The Best World Music of 2013

[2 January 2014]

By Deanne Sole, George de Stefano, and David Maine

Some of my picks here were chosen by seduction. I listened to them again and said, “I need that one.” Sometimes after that I threw them out. Most of my second choices came from that retro telescope, the Pharaway label. I’m still sorry I didn’t get their Ramesh in there. Dave has his second choices too—he writes, “Honorable mentions: Tamikrest, Chatma; Rokia Traore, Beautiful Africa; Vieux Farka Toure, Mon Pays; Various Artists, Qat, Coffee and Qambus: Raw 45s from Yemen; Lobi Traore, Bamako Nights.” Each of these runners-up very nearly made this list, and perhaps should have; each is worth seeking out.” All right, I said, looking at that, then I’ll mention Tayatha by Yungchen Lhamo and Anton Batagov. George sent an email arguing for the primacy of Canzoniere Grecanico Salentino, “one of the year’s big world music success stories.” He gave our list its Italians.

I was struck by the unusually large number of women playing instruments this year, most of them from countries in Asia and the subcontinent. That doesn’t deserve to be so remarkable. More people seem to be taking their styles in a warped-classical direction. A formality comes in and gets cunningly outwitted. Evidence of love, I think. Evidence of close attention, at least. Evidence of a musician’s confidence in the audience. Do they trust you to be interested in two discs of avant-garde Korean zither? They do. They should. Deanne Sole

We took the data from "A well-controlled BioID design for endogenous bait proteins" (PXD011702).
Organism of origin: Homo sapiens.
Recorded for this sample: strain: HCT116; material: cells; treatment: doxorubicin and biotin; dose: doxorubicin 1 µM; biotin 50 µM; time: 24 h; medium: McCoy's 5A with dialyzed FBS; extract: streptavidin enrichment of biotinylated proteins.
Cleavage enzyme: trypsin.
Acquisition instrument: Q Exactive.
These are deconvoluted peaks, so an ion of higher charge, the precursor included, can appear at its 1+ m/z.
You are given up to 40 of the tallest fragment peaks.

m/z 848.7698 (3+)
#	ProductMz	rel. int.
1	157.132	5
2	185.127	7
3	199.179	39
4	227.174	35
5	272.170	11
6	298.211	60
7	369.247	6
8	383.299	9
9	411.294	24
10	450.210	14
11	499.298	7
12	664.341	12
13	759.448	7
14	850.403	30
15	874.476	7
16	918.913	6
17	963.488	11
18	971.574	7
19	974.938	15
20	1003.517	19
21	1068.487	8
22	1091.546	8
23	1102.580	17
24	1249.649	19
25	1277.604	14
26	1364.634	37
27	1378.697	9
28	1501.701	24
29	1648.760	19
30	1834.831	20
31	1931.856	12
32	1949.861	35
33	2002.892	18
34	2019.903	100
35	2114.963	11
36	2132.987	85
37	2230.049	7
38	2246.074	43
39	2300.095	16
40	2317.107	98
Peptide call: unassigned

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Alpay

Yekte

(Pharaway)

Alpay
Yekte

This re-release of the early ‘70s album from Turkish heartthrob Alpay wins big points for his fluid, expressive voice—but even more for the record’s joyous production, which manages to incorporate every sonic signature of the times. Whether it’s wah-wah pedal underpinning a traditional saz riff or hyperactive conga drums or Batman-theme bass licks later on, the album is a glorious mash-up of traditional Turkish crooning and the then-new standard of pop-rock studio tricks. What elevates the record above mere kitsch-factor enjoyment is the fact that ultimately, these tunes rock, and rock pretty effectively. Sure, there are some Neil Diamond-type ballads, but they’re far outweighed by the simple badassery of the guy in bell bottoms on the album cover. David Maine